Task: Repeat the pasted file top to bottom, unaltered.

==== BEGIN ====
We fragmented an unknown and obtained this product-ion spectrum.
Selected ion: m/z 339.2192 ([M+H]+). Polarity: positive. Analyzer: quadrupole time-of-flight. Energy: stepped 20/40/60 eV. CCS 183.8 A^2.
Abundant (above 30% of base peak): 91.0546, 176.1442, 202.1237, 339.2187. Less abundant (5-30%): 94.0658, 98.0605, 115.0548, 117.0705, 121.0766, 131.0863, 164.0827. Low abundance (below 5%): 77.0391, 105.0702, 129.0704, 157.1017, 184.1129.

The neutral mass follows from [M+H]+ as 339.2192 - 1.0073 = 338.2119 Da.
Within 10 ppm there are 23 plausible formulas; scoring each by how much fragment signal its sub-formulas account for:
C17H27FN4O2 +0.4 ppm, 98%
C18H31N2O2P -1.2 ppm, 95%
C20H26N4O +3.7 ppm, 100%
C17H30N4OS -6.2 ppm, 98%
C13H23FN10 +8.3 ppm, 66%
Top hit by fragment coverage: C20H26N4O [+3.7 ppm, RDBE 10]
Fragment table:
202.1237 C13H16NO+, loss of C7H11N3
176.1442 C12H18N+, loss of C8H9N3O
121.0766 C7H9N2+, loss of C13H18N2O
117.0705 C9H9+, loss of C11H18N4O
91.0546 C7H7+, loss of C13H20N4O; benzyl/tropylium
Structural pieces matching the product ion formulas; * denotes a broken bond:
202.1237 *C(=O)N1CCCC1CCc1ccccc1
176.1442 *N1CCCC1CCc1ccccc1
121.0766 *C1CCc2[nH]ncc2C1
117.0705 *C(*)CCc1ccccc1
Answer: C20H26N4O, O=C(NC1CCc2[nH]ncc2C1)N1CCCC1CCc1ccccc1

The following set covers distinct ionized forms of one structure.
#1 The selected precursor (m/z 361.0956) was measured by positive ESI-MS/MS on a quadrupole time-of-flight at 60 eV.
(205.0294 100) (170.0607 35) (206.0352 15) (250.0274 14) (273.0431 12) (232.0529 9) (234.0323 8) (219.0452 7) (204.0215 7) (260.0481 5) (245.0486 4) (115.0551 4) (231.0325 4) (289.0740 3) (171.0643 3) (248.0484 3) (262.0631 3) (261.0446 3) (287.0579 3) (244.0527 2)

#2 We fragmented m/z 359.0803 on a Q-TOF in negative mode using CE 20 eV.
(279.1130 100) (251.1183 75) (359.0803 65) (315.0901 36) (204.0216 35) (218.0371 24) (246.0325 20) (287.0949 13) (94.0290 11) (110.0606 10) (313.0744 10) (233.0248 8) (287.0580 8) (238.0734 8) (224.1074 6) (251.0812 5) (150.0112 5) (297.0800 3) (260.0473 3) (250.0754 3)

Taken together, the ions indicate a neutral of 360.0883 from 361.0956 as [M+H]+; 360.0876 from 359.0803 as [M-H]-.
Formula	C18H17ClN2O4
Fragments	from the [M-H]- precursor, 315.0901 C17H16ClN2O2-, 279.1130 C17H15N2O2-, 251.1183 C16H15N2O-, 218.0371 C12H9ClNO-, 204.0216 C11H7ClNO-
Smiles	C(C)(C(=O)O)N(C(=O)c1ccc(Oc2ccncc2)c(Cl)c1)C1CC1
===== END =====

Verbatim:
We fragmented an unknown and obtained this product-ion spectrum.
Selected ion: m/z 339.2192 ([M+H]+). Polarity: positive. Analyzer: quadrupole time-of-flight. Energy: stepped 20/40/60 eV. CCS 183.8 A^2.
Abundant (above 30% of base peak): 91.0546, 176.1442, 202.1237, 339.2187. Less abundant (5-30%): 94.0658, 98.0605, 115.0548, 117.0705, 121.0766, 131.0863, 164.0827. Low abundance (below 5%): 77.0391, 105.0702, 129.0704, 157.1017, 184.1129.

The neutral mass follows from [M+H]+ as 339.2192 - 1.0073 = 338.2119 Da.
Within 10 ppm there are 23 plausible formulas; scoring each by how much fragment signal its sub-formulas account for:
C17H27FN4O2 +0.4 ppm, 98%
C18H31N2O2P -1.2 ppm, 95%
C20H26N4O +3.7 ppm, 100%
C17H30N4OS -6.2 ppm, 98%
C13H23FN10 +8.3 ppm, 66%
Top hit by fragment coverage: C20H26N4O [+3.7 ppm, RDBE 10]
Fragment table:
202.1237 C13H16NO+, loss of C7H11N3
176.1442 C12H18N+, loss of C8H9N3O
121.0766 C7H9N2+, loss of C13H18N2O
117.0705 C9H9+, loss of C11H18N4O
91.0546 C7H7+, loss of C13H20N4O; benzyl/tropylium
Structural pieces matching the product ion formulas; * denotes a broken bond:
202.1237 *C(=O)N1CCCC1CCc1ccccc1
176.1442 *N1CCCC1CCc1ccccc1
121.0766 *C1CCc2[nH]ncc2C1
117.0705 *C(*)CCc1ccccc1
Answer: C20H26N4O, O=C(NC1CCc2[nH]ncc2C1)N1CCCC1CCc1ccccc1

The following set covers distinct ionized forms of one structure.
#1 The selected precursor (m/z 361.0956) was measured by positive ESI-MS/MS on a quadrupole time-of-flight at 60 eV.
(205.0294 100) (170.0607 35) (206.0352 15) (250.0274 14) (273.0431 12) (232.0529 9) (234.0323 8) (219.0452 7) (204.0215 7) (260.0481 5) (245.0486 4) (115.0551 4) (231.0325 4) (289.0740 3) (171.0643 3) (248.0484 3) (262.0631 3) (261.0446 3) (287.0579 3) (244.0527 2)

#2 We fragmented m/z 359.0803 on a Q-TOF in negative mode using CE 20 eV.
(279.1130 100) (251.1183 75) (359.0803 65) (315.0901 36) (204.0216 35) (218.0371 24) (246.0325 20) (287.0949 13) (94.0290 11) (110.0606 10) (313.0744 10) (233.0248 8) (287.0580 8) (238.0734 8) (224.1074 6) (251.0812 5) (150.0112 5) (297.0800 3) (260.0473 3) (250.0754 3)

Taken together, the ions indicate a neutral of 360.0883 from 361.0956 as [M+H]+; 360.0876 from 359.0803 as [M-H]-.
Formula	C18H17ClN2O4
Fragments	from the [M-H]- precursor, 315.0901 C17H16ClN2O2-, 279.1130 C17H15N2O2-, 251.1183 C16H15N2O-, 218.0371 C12H9ClNO-, 204.0216 C11H7ClNO-
Smiles	C(C)(C(=O)O)N(C(=O)c1ccc(Oc2ccncc2)c(Cl)c1)C1CC1